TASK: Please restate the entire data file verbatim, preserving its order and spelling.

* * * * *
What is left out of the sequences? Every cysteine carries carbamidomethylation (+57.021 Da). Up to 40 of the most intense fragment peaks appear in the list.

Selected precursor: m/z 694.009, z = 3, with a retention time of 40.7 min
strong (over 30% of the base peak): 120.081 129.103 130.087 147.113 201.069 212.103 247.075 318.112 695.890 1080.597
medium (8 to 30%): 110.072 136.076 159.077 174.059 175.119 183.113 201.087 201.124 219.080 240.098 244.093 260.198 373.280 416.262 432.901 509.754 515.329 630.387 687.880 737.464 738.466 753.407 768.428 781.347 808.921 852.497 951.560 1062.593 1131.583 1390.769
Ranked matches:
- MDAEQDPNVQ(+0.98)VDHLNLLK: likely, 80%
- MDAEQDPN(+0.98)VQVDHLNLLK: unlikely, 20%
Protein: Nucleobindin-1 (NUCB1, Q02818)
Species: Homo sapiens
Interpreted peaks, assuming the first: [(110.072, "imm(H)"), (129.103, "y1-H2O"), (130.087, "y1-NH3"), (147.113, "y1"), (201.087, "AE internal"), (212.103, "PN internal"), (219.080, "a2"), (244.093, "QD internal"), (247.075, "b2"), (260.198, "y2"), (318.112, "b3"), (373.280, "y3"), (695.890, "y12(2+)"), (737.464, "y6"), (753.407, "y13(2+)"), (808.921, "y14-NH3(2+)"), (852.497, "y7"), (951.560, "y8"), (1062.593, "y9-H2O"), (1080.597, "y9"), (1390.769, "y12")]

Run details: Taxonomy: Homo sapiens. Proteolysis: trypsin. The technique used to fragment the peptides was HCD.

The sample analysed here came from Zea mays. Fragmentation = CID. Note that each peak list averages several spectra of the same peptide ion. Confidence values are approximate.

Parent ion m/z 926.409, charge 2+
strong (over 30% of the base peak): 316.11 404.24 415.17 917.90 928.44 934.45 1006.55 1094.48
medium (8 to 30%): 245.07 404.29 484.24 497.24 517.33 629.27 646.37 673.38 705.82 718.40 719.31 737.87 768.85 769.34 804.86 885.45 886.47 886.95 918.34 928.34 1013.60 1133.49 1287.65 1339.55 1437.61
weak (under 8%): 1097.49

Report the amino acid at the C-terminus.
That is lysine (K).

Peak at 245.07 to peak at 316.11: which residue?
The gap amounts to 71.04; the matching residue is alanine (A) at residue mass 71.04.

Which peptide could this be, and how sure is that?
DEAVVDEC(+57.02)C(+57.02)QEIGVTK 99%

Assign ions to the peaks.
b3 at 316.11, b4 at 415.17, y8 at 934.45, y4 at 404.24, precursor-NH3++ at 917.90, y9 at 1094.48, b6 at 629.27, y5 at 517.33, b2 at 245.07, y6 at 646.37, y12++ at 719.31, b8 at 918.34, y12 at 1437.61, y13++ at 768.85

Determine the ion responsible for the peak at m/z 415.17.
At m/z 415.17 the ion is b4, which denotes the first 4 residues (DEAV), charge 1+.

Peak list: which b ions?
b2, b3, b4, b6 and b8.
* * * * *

What is left out of the sequences? Every cysteine carries carbamidomethylation (+57.021 Da). Up to 40 of the most intense fragment peaks appear in the list.

Selected precursor: m/z 694.009, z = 3, with a retention time of 40.7 min
strong (over 30% of the base peak): 120.081 129.103 130.087 147.113 201.069 212.103 247.075 318.112 695.890 1080.597
medium (8 to 30%): 110.072 136.076 159.077 174.059 175.119 183.113 201.087 201.124 219.080 240.098 244.093 260.198 373.280 416.262 432.901 509.754 515.329 630.387 687.880 737.464 738.466 753.407 768.428 781.347 808.921 852.497 951.560 1062.593 1131.583 1390.769
Ranked matches:
- MDAEQDPNVQ(+0.98)VDHLNLLK: likely, 80%
- MDAEQDPN(+0.98)VQVDHLNLLK: unlikely, 20%
Protein: Nucleobindin-1 (NUCB1, Q02818)
Species: Homo sapiens
Interpreted peaks, assuming the first: [(110.072, "imm(H)"), (129.103, "y1-H2O"), (130.087, "y1-NH3"), (147.113, "y1"), (201.087, "AE internal"), (212.103, "PN internal"), (219.080, "a2"), (244.093, "QD internal"), (247.075, "b2"), (260.198, "y2"), (318.112, "b3"), (373.280, "y3"), (695.890, "y12(2+)"), (737.464, "y6"), (753.407, "y13(2+)"), (808.921, "y14-NH3(2+)"), (852.497, "y7"), (951.560, "y8"), (1062.593, "y9-H2O"), (1080.597, "y9"), (1390.769, "y12")]

Run details: Taxonomy: Homo sapiens. Proteolysis: trypsin. The technique used to fragment the peptides was HCD.

The sample analysed here came from Zea mays. Fragmentation = CID. Note that each peak list averages several spectra of the same peptide ion. Confidence values are approximate.

Parent ion m/z 926.409, charge 2+
strong (over 30% of the base peak): 316.11 404.24 415.17 917.90 928.44 934.45 1006.55 1094.48
medium (8 to 30%): 245.07 404.29 484.24 497.24 517.33 629.27 646.37 673.38 705.82 718.40 719.31 737.87 768.85 769.34 804.86 885.45 886.47 886.95 918.34 928.34 1013.60 1133.49 1287.65 1339.55 1437.61
weak (under 8%): 1097.49

Report the amino acid at the C-terminus.
That is lysine (K).

Peak at 245.07 to peak at 316.11: which residue?
The gap amounts to 71.04; the matching residue is alanine (A) at residue mass 71.04.

Which peptide could this be, and how sure is that?
DEAVVDEC(+57.02)C(+57.02)QEIGVTK 99%

Assign ions to the peaks.
b3 at 316.11, b4 at 415.17, y8 at 934.45, y4 at 404.24, precursor-NH3++ at 917.90, y9 at 1094.48, b6 at 629.27, y5 at 517.33, b2 at 245.07, y6 at 646.37, y12++ at 719.31, b8 at 918.34, y12 at 1437.61, y13++ at 768.85

Determine the ion responsible for the peak at m/z 415.17.
At m/z 415.17 the ion is b4, which denotes the first 4 residues (DEAV), charge 1+.

Peak list: which b ions?
b2, b3, b4, b6 and b8.